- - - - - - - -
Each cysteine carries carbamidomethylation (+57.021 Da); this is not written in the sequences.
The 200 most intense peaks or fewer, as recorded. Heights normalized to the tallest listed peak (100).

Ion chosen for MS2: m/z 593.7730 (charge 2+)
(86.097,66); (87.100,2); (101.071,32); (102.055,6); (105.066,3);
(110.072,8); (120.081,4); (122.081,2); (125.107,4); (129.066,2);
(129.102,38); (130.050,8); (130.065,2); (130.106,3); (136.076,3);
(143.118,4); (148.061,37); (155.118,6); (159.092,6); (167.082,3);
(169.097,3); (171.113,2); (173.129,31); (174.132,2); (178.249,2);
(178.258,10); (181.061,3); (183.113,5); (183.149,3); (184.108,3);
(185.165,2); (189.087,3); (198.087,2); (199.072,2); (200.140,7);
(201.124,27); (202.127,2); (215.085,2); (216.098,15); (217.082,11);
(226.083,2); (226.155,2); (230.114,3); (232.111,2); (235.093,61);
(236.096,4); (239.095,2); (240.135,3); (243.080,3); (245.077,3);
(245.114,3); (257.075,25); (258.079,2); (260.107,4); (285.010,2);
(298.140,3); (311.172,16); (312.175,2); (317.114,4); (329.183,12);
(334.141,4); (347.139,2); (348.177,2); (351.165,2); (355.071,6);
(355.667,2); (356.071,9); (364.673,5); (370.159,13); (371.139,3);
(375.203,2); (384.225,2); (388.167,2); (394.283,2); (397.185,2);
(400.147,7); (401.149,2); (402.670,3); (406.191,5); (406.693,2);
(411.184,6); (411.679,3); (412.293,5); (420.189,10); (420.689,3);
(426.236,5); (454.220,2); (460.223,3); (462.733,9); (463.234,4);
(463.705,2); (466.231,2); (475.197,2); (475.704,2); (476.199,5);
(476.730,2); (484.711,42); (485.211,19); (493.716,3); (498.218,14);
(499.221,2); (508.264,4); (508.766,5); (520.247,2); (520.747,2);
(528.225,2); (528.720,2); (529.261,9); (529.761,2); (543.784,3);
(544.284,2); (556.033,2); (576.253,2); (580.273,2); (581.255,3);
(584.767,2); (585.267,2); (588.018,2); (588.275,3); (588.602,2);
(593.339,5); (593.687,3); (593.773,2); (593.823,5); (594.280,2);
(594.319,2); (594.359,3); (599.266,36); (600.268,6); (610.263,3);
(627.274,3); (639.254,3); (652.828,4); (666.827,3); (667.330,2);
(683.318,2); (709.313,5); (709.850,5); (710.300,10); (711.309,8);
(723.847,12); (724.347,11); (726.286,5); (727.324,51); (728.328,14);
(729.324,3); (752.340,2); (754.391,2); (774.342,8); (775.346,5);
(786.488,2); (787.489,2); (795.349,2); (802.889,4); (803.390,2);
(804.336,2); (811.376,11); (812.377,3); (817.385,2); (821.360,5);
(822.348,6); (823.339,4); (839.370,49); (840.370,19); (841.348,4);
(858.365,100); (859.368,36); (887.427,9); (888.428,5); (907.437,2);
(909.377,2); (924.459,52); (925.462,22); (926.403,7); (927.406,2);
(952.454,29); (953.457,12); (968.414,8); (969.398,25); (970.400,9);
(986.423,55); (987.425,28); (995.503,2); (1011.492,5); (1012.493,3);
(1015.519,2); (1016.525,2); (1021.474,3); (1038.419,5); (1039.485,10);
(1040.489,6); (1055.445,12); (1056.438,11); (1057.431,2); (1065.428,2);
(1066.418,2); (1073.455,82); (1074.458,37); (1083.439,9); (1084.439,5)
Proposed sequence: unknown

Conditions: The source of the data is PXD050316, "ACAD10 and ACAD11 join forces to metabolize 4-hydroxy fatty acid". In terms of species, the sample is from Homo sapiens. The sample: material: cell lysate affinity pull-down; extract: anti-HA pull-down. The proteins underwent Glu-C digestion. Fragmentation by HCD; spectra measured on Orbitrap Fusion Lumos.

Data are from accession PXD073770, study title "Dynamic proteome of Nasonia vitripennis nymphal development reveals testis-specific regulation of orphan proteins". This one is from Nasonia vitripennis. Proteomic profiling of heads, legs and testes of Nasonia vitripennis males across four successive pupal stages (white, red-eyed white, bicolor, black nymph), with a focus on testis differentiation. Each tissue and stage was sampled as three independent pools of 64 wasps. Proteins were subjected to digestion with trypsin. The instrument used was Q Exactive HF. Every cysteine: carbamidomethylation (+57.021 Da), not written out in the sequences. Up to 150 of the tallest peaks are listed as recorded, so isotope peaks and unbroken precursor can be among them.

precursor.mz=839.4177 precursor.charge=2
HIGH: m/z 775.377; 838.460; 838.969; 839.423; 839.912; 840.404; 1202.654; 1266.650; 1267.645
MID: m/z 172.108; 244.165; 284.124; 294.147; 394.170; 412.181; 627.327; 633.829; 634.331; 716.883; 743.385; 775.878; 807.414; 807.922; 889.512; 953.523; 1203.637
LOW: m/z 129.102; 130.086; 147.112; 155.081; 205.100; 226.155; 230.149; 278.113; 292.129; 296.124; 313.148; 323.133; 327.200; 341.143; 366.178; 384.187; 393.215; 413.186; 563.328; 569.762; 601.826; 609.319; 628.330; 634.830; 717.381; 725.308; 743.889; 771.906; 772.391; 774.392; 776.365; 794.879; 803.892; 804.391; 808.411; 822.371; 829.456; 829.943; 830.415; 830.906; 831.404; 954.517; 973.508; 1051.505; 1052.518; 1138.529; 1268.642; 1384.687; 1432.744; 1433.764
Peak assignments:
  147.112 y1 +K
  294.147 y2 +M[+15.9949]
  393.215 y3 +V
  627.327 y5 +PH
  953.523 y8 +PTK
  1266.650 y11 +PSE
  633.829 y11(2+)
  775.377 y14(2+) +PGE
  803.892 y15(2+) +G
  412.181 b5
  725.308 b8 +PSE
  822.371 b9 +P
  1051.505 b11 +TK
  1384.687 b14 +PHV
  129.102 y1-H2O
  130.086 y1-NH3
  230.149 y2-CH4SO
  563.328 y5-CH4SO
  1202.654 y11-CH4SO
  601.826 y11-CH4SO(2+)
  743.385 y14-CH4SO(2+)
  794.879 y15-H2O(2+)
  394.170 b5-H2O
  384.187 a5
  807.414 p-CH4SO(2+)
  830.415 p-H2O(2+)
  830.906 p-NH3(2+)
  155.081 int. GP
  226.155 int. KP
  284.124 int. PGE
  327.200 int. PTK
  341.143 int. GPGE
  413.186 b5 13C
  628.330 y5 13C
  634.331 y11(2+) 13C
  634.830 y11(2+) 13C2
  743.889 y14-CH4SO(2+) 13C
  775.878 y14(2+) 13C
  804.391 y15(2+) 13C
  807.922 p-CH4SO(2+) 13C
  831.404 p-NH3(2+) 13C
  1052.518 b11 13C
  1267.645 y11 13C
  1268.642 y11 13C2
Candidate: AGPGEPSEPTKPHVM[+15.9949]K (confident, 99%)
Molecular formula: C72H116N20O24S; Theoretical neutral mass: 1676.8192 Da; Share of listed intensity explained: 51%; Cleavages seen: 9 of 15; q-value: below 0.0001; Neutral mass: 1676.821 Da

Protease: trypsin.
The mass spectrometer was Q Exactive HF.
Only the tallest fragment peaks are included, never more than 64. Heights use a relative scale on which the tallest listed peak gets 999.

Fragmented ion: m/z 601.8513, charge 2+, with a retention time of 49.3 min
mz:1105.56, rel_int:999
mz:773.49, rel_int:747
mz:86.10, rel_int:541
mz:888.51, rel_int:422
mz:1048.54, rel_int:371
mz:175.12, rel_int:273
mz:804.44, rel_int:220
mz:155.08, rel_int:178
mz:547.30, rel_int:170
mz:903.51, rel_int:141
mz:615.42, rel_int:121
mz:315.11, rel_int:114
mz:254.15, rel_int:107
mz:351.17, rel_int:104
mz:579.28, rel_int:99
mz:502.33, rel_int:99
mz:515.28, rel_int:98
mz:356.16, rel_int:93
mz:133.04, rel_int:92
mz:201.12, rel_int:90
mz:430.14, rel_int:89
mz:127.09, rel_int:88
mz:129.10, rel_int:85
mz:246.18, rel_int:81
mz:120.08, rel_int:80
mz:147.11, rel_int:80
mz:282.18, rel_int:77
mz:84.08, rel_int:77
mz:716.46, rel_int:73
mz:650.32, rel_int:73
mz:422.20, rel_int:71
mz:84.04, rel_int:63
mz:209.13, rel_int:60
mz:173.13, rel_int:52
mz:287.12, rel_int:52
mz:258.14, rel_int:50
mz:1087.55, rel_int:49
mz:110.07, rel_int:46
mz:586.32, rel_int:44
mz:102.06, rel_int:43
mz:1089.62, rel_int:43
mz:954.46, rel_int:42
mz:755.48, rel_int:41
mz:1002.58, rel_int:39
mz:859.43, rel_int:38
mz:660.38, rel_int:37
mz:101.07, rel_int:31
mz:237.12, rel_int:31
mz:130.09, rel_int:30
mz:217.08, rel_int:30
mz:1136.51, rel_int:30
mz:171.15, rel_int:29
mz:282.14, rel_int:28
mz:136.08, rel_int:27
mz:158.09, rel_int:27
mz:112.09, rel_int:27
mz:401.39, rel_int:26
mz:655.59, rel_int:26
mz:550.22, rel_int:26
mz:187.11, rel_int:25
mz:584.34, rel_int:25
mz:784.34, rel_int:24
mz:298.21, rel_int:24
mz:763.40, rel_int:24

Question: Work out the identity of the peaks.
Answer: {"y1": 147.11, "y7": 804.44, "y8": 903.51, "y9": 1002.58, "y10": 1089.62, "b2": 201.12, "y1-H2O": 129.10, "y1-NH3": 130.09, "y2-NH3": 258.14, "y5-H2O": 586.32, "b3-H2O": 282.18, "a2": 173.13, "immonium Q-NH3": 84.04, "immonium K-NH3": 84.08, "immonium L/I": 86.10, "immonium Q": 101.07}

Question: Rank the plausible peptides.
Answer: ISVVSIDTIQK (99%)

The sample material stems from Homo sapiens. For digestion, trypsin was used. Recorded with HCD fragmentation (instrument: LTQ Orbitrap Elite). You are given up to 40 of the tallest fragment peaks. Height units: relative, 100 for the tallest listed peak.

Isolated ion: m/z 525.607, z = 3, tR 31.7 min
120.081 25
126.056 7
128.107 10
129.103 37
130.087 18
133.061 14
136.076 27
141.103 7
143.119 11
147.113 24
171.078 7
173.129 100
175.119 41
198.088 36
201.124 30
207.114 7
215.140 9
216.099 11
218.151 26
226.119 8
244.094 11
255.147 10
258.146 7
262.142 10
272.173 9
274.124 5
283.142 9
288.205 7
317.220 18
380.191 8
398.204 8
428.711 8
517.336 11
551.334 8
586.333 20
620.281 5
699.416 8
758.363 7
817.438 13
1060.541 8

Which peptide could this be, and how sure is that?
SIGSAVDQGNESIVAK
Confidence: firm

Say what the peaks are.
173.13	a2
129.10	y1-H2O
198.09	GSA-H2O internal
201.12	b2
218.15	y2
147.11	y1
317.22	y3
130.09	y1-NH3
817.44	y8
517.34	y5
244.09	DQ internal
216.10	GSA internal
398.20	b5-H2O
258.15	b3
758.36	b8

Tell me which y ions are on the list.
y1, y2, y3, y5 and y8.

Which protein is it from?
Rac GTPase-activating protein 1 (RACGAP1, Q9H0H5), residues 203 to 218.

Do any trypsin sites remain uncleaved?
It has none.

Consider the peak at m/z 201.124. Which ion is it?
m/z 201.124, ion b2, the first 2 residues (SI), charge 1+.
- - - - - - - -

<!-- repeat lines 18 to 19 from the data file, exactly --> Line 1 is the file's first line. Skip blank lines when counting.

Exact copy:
(375.203,2); (384.225,2); (388.167,2); (394.283,2); (397.185,2);
(400.147,7); (401.149,2); (402.670,3); (406.191,5); (406.693,2);